Namwera Group Efforts Soar to Unheard Heights

landscapeFirelight has been posting photos from Joop Rubens who was in Malawi last February to photograph Firelight grantee partners. The beautiful photographs and Joop’s reflections tell a story of community, resilience, and vibrancy that can be seen everyday in communities around the world. This story is about the Namwera AIDS Coordinating Committee (NACC), the organization Joop stayed with in Malawi.

Well-organized, decentralized, and led by an inspirational, hard-working leader, NACC now works in 300 villages with a volunteer corps of more than 5,000. These impressive numbers started over ten years ago, when NACC initially held discussions in a number of villages.  Crowds as large as five hundred persons gathered, pressing together to discuss the impact of HIV and AIDS on their communities.

“When we talked about the suffering of the orphans, they’d nod their heads," recalls Saeed Wame, NACC’s executive director. “But when we talked about how to stop the spread of AIDS, they would shake their heads and walk away.” NACC wanted to change this, making AIDS and caring for vulnerable children something villages would address openly.

man smilingThey established village AIDS committees to provide accurate information about HIV and AIDS and encourage community discussion. Then NACC’s efforts began to build. They saw effective, sustainable local solutions restore hope, comfort, confidence, and a sense of belonging to orphans and vulnerable children. Village leaders saw it too. And as they worked together to analyze root causes of local problems, they then explored the solutions. “We don’t plan in the office and then go to the community and say ‘Do this.’ It’s not like that," says Wame. Encouragement from NACC as it worked with community members, combined with a strong sense of ownership from the community eventually led to the formation of 300 village committees.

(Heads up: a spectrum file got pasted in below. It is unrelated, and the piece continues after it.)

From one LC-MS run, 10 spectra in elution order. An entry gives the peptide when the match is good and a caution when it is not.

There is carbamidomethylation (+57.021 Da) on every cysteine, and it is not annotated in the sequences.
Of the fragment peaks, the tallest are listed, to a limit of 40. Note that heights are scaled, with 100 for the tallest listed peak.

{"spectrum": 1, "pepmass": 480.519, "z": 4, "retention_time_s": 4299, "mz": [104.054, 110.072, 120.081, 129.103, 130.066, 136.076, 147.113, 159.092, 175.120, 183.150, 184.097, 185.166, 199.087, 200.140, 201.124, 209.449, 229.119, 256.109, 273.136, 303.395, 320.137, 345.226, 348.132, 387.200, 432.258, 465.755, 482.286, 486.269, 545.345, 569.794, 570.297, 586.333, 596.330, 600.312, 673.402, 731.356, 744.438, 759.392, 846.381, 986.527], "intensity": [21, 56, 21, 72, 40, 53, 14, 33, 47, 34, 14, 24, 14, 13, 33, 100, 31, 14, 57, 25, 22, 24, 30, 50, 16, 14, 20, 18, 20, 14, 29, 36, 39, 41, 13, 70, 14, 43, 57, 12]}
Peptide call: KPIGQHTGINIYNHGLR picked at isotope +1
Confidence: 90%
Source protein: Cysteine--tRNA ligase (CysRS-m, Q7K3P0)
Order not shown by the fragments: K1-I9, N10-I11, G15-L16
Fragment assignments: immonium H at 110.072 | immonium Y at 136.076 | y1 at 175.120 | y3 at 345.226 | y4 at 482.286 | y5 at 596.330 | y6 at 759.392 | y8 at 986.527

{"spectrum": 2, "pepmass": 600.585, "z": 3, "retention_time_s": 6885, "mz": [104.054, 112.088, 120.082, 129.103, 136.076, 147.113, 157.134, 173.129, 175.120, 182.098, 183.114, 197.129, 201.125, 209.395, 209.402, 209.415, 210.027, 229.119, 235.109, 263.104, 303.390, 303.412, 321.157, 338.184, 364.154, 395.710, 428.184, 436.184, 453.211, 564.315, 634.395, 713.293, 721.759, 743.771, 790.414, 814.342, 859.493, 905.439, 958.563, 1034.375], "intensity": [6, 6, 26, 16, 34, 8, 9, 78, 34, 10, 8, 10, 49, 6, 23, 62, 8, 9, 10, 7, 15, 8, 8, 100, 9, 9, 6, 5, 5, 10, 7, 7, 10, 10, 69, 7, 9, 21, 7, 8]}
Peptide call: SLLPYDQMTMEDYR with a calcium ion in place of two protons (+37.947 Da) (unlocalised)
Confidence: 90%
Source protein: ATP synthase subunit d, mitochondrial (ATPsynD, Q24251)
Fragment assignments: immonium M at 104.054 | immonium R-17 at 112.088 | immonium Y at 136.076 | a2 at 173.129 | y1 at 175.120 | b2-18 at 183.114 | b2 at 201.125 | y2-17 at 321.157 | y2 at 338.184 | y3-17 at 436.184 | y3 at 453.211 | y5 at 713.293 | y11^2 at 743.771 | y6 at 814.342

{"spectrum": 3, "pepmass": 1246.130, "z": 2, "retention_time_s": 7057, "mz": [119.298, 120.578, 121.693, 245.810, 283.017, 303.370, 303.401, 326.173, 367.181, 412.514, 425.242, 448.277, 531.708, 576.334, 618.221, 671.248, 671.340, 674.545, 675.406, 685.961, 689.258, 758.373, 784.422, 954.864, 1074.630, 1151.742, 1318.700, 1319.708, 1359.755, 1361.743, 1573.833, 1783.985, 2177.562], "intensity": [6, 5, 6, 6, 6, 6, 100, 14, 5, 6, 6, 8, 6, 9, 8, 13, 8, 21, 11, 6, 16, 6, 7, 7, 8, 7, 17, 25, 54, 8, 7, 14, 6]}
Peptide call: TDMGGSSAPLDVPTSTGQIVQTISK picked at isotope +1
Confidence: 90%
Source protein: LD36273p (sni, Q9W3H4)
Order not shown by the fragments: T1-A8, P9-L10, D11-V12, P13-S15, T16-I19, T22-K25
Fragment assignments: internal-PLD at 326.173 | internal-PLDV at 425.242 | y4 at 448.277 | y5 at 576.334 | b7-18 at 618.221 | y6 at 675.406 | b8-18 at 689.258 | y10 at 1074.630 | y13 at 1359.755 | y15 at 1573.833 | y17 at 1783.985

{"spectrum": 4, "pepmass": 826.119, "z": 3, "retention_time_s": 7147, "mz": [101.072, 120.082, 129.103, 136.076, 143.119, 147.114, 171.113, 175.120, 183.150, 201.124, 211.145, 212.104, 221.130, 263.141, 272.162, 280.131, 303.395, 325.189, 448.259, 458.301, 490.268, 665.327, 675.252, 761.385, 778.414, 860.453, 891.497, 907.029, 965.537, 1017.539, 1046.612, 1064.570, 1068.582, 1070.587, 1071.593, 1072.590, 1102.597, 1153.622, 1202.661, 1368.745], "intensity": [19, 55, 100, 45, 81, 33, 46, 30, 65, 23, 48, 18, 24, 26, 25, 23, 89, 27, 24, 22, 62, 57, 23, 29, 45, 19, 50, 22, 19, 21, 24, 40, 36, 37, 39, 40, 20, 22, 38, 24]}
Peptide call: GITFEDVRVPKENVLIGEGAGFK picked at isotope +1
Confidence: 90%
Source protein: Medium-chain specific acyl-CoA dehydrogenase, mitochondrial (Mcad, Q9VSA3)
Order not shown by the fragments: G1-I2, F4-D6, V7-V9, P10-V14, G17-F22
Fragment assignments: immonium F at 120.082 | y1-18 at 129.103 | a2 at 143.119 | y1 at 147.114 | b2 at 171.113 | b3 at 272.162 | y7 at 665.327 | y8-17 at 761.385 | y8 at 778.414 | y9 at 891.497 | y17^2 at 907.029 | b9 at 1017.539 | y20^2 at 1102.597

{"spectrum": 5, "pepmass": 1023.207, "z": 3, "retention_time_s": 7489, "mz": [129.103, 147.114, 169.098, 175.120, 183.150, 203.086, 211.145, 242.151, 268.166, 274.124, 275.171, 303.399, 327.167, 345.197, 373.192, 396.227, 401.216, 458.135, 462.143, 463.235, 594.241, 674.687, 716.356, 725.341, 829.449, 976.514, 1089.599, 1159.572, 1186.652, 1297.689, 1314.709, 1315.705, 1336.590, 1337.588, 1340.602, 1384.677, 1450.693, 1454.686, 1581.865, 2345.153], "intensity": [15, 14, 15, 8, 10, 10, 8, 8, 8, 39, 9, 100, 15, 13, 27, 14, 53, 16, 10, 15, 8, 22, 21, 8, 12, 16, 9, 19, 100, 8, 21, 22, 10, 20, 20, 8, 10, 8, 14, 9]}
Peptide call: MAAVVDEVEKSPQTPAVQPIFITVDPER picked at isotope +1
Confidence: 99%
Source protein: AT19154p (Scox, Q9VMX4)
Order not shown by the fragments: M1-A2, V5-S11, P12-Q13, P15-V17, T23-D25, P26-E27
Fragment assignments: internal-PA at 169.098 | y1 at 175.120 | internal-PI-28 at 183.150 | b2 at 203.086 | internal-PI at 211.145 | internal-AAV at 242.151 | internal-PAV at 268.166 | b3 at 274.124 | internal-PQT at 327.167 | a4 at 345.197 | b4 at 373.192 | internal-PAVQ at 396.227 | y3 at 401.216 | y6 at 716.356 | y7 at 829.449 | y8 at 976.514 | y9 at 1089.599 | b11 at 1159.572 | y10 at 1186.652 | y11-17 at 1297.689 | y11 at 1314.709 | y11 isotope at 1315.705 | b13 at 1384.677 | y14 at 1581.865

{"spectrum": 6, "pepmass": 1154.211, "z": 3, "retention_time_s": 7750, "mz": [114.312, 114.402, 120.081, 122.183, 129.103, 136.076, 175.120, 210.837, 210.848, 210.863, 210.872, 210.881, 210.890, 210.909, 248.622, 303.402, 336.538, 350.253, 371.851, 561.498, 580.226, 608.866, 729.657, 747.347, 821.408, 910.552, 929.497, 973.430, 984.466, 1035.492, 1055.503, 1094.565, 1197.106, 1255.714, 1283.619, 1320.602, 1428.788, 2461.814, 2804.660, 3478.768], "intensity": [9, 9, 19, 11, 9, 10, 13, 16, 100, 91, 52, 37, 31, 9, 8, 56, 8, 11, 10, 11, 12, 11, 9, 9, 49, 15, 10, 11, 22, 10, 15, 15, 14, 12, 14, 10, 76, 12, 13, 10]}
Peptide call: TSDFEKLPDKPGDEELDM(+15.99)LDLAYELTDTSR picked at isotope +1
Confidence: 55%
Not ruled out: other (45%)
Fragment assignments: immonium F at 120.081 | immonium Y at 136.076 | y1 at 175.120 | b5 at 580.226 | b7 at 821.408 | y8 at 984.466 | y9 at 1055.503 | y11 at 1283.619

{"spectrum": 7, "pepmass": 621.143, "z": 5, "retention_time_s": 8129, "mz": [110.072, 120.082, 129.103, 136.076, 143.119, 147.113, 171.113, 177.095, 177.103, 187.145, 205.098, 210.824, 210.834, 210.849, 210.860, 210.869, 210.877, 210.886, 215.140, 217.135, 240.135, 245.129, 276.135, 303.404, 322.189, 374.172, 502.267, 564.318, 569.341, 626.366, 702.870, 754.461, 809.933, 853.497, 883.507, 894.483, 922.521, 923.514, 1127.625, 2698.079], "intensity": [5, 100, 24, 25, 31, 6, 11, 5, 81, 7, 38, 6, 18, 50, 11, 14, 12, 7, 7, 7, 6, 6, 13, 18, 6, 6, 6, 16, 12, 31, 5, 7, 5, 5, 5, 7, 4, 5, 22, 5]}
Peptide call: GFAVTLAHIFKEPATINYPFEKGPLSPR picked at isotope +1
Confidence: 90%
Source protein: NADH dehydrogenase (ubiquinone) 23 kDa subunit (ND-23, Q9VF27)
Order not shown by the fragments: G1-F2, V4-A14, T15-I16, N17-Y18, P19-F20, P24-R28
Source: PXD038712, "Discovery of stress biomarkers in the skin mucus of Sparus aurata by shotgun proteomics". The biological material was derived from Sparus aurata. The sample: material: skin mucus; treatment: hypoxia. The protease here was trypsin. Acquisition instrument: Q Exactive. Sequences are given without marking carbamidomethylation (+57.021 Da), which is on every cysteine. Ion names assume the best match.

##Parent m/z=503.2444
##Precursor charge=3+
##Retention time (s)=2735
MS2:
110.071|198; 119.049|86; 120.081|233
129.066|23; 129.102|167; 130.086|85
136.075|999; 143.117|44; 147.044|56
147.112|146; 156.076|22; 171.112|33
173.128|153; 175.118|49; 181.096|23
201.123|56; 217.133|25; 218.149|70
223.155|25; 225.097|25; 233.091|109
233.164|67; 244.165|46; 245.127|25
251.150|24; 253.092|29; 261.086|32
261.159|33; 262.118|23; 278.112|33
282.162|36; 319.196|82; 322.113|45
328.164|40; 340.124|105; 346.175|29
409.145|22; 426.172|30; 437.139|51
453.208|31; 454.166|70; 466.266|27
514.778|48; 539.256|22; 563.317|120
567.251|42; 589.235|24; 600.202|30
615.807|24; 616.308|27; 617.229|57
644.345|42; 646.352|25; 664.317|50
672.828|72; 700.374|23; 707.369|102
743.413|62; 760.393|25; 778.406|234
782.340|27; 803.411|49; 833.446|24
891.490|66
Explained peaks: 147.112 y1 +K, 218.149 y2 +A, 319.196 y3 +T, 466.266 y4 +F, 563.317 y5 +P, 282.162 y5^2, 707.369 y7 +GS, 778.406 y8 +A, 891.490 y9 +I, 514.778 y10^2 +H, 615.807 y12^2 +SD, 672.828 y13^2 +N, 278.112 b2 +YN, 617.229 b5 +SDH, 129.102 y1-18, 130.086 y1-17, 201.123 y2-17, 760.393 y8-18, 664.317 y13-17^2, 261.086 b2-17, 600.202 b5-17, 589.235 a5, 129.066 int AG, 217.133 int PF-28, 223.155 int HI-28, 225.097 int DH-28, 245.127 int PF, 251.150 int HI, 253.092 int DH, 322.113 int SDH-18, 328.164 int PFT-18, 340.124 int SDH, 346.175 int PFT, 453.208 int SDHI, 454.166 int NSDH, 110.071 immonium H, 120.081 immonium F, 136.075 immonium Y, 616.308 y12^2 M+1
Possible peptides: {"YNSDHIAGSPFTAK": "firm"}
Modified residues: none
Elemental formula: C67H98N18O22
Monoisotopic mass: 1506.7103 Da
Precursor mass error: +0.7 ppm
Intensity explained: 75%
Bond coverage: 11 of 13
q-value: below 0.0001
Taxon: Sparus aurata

Village committees stretch from Lake Malawi’s southern shores to the Mozambique border and are as varied as their needs. There are youth recreation clubs, home-based caregivers for the chronically ill, community-based child care centers, mobile HIV counseling and testing groups, vegetable gardening projects, vocational training for child household heads, and income-generating initiatives for vulnerable households. What binds them together is their emphasis on caring relationships that provide children with the love and encouragement they need to thrive.

NACC found that while governments and traditional institutions provide many services, local leaders and community members shoulder most of the responsibilities of caring for orphans and vulnerable children. They built their services on this recognition and began to talk with community leaders about social and cultural factors that contribute to orphan's vulnerability, their success surprised even them.

Leaders were so affected by the discussions that Chiefs established by-laws to protect orphans, punishing people involved in property grabbing and sexual abuse. Next, even larger, community-wide events are planned to sensitize the public to the dangers of sexual abuse, child trafficking, and child labor. Twelve events are scheduled this year. Afterwards, youth clubs and village AIDS committees plan to visit tobacco estates to ensure that children are removed from labor and connected with services.

boy smilingFirelight's partnership with NACC began in 2004 with support for a livestock project designed to provide added income for families caring for orphans and vulnerable children. It has evolved to include NACC’s leadership within the Malawi network of grantee partners. Most recently, NACC took up leadership on improving early childhood development programs in Malawi. Leveraging the knowledge and experience they have gained over the years, they are helping ten grantee partners to develop more effective programming.

But this is not all that NACC is doing. As a respected and trusted organization in their region, NACC plays an important role linking small community organizations with funders. Acting as an intermediary for another donor, NACC provides small grants and mentoring in finance, evaluation, and leadership. This year, NACC will provide training to 24 community-based organizations.

Firelight is currently working with NACC to understand and encourage further development of community-based child centers in Malawi. Program officer Aili Langseth was there in February to support a workshop that will further the skills and knowledge of center leaders. With over 10,000 children now served by NACC, their experience and know-how builds even further with international funders taking notice. Stay tuned for our report on Malawi community-based child centers later this year.